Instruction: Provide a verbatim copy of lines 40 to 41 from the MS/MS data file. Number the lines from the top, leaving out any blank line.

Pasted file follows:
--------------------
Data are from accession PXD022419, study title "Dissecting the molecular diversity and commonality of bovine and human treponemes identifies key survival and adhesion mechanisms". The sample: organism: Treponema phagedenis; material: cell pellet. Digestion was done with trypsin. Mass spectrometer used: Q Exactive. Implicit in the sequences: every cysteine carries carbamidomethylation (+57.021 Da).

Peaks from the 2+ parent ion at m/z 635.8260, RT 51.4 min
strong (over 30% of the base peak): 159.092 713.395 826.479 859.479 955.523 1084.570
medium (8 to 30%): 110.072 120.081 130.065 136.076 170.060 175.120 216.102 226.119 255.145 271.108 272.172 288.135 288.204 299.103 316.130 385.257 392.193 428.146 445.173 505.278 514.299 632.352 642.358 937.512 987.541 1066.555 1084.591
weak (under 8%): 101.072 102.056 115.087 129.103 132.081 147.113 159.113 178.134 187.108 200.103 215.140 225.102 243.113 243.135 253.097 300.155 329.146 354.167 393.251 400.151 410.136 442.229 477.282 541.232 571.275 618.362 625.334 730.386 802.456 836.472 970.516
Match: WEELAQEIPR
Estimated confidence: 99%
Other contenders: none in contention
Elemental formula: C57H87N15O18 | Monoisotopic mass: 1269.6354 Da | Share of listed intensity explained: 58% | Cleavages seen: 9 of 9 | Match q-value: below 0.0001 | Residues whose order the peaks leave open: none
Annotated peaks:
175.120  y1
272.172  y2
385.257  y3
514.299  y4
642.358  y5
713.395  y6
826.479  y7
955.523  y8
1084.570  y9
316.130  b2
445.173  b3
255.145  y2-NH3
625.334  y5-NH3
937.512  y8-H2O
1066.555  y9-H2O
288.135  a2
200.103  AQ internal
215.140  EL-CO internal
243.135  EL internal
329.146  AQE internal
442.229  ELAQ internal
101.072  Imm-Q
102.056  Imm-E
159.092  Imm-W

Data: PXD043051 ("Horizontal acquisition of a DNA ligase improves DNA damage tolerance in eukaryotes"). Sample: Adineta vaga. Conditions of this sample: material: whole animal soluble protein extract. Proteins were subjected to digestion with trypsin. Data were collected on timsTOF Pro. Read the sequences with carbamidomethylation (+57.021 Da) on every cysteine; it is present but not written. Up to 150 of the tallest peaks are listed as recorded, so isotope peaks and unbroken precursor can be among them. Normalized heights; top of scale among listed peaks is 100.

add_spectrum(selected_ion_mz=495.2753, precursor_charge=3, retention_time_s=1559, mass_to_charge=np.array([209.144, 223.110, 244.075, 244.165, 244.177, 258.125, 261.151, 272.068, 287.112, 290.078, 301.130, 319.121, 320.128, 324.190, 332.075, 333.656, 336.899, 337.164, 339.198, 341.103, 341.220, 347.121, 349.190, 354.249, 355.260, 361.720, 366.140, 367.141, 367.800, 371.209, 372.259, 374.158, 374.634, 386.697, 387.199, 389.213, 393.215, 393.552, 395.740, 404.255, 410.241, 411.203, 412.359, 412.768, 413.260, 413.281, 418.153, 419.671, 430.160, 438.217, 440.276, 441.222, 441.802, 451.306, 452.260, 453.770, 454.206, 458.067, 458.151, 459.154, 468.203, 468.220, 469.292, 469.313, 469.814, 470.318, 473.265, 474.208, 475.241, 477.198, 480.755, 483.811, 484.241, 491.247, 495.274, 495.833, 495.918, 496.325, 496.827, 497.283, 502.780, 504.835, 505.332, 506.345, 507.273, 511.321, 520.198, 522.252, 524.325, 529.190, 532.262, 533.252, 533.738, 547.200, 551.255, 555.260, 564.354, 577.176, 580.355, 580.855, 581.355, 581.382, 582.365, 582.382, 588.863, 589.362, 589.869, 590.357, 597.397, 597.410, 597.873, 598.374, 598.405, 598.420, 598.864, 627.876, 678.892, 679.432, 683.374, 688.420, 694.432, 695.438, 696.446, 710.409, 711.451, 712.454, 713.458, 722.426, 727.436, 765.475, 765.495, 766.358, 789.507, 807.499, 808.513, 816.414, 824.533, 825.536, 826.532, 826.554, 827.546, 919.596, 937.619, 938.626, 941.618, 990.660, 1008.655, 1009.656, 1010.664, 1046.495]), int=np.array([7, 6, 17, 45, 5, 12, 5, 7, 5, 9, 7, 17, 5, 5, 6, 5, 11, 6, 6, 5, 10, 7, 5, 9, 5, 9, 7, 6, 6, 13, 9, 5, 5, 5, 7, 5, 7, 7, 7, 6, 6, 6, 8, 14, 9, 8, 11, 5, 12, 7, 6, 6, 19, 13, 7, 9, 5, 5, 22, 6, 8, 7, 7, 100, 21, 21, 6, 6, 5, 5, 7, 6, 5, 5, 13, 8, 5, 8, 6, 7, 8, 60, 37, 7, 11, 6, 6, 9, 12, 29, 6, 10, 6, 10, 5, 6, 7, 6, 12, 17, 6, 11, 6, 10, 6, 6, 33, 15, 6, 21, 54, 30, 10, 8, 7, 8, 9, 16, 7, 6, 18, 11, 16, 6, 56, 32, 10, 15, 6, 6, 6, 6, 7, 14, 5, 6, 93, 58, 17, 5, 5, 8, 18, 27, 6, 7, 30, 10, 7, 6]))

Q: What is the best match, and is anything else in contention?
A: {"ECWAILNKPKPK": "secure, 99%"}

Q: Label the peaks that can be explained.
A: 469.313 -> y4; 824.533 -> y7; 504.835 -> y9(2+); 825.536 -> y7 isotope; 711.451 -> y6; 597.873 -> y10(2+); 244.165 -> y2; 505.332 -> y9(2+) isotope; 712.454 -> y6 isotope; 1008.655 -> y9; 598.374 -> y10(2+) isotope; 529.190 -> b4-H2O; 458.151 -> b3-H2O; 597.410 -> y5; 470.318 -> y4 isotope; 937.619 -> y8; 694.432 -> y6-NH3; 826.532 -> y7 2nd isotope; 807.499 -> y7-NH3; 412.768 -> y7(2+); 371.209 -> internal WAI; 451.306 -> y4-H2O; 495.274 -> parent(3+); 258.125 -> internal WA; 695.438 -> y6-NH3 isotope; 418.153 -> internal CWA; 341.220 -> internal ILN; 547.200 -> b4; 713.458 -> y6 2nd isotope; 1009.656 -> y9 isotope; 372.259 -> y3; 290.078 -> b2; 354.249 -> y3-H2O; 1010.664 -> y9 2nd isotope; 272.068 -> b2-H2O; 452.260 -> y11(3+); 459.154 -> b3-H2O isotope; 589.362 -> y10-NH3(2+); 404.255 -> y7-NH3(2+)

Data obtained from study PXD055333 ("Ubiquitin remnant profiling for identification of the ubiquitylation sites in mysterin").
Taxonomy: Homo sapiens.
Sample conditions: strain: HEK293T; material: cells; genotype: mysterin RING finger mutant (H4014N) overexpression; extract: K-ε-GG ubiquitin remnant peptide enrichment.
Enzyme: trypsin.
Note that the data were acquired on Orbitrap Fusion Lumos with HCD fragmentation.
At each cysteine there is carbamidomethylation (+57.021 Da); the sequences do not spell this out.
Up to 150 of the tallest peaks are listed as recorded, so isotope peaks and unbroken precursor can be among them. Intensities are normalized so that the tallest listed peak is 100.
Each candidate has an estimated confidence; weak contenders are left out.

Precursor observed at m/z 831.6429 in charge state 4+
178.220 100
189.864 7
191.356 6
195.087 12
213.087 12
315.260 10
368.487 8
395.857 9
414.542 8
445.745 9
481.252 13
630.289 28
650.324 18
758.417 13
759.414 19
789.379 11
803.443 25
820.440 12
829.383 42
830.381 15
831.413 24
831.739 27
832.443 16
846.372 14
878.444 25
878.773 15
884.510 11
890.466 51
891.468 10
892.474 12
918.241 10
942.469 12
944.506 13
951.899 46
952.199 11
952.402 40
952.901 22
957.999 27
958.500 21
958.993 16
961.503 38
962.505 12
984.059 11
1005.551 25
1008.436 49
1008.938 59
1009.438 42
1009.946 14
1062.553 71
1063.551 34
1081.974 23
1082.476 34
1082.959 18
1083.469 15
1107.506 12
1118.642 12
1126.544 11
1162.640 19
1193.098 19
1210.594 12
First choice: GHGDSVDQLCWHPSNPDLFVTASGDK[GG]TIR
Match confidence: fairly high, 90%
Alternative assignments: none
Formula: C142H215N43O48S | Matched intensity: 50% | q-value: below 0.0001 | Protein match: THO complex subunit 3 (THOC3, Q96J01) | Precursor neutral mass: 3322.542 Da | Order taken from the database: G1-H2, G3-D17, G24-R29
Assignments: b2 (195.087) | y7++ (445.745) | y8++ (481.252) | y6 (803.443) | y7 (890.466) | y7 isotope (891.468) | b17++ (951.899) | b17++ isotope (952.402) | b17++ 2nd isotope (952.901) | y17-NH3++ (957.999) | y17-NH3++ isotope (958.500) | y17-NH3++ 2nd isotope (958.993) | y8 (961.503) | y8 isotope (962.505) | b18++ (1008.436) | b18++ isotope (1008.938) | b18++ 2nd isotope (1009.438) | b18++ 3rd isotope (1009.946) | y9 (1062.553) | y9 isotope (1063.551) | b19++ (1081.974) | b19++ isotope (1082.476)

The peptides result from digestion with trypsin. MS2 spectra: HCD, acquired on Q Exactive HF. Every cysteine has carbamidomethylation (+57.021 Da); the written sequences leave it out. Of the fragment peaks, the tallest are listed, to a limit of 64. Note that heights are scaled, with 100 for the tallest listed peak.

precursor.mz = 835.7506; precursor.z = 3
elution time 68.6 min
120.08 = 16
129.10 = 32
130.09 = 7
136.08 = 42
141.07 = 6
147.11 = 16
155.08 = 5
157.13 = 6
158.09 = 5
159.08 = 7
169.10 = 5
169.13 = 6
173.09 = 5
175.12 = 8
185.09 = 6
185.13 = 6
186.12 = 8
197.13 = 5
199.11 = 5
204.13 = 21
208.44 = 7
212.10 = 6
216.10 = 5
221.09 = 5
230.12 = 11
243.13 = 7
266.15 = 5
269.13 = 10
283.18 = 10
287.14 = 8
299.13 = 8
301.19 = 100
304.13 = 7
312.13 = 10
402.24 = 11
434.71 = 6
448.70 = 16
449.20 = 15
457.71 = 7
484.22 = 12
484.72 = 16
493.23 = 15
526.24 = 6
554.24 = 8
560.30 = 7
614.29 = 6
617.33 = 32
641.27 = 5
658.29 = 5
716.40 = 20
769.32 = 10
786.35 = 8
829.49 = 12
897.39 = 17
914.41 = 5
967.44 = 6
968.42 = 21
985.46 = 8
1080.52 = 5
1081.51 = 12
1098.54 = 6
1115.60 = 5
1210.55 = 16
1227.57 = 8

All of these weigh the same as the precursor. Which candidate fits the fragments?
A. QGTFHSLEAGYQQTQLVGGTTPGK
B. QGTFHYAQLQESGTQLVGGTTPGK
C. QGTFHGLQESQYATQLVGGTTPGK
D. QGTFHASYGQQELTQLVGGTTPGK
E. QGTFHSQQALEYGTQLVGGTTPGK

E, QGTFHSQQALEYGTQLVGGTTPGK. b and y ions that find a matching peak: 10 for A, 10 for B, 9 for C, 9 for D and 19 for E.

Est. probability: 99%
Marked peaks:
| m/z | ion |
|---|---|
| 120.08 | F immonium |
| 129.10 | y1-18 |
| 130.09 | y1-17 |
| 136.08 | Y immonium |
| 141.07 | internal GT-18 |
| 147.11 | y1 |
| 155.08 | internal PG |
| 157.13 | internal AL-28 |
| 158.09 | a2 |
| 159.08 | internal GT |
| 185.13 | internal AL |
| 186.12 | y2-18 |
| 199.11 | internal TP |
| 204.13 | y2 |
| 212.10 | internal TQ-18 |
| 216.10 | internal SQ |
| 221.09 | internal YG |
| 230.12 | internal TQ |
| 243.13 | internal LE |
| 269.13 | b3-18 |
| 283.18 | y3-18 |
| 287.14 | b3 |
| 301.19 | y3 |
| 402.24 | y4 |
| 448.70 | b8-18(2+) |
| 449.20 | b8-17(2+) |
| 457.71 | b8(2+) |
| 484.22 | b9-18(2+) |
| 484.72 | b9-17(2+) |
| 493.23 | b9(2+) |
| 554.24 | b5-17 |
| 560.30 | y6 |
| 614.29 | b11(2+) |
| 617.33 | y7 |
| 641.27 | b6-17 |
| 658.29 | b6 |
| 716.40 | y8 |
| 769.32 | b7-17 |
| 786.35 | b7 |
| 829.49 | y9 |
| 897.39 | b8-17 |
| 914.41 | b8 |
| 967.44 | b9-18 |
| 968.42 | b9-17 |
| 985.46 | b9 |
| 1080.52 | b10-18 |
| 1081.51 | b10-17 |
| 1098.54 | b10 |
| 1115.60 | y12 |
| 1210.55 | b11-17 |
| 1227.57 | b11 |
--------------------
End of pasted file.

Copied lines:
A: 469.313 -> y4; 824.533 -> y7; 504.835 -> y9(2+); 825.536 -> y7 isotope; 711.451 -> y6; 597.873 -> y10(2+); 244.165 -> y2; 505.332 -> y9(2+) isotope; 712.454 -> y6 isotope; 1008.655 -> y9; 598.374 -> y10(2+) isotope; 529.190 -> b4-H2O; 458.151 -> b3-H2O; 597.410 -> y5; 470.318 -> y4 isotope; 937.619 -> y8; 694.432 -> y6-NH3; 826.532 -> y7 2nd isotope; 807.499 -> y7-NH3; 412.768 -> y7(2+); 371.209 -> internal WAI; 451.306 -> y4-H2O; 495.274 -> parent(3+); 258.125 -> internal WA; 695.438 -> y6-NH3 isotope; 418.153 -> internal CWA; 341.220 -> internal ILN; 547.200 -> b4; 713.458 -> y6 2nd isotope; 1009.656 -> y9 isotope; 372.259 -> y3; 290.078 -> b2; 354.249 -> y3-H2O; 1010.664 -> y9 2nd isotope; 272.068 -> b2-H2O; 452.260 -> y11(3+); 459.154 -> b3-H2O isotope; 589.362 -> y10-NH3(2+); 404.255 -> y7-NH3(2+)

Data obtained from study PXD055333 ("Ubiquitin remnant profiling for identification of the ubiquitylation sites in mysterin").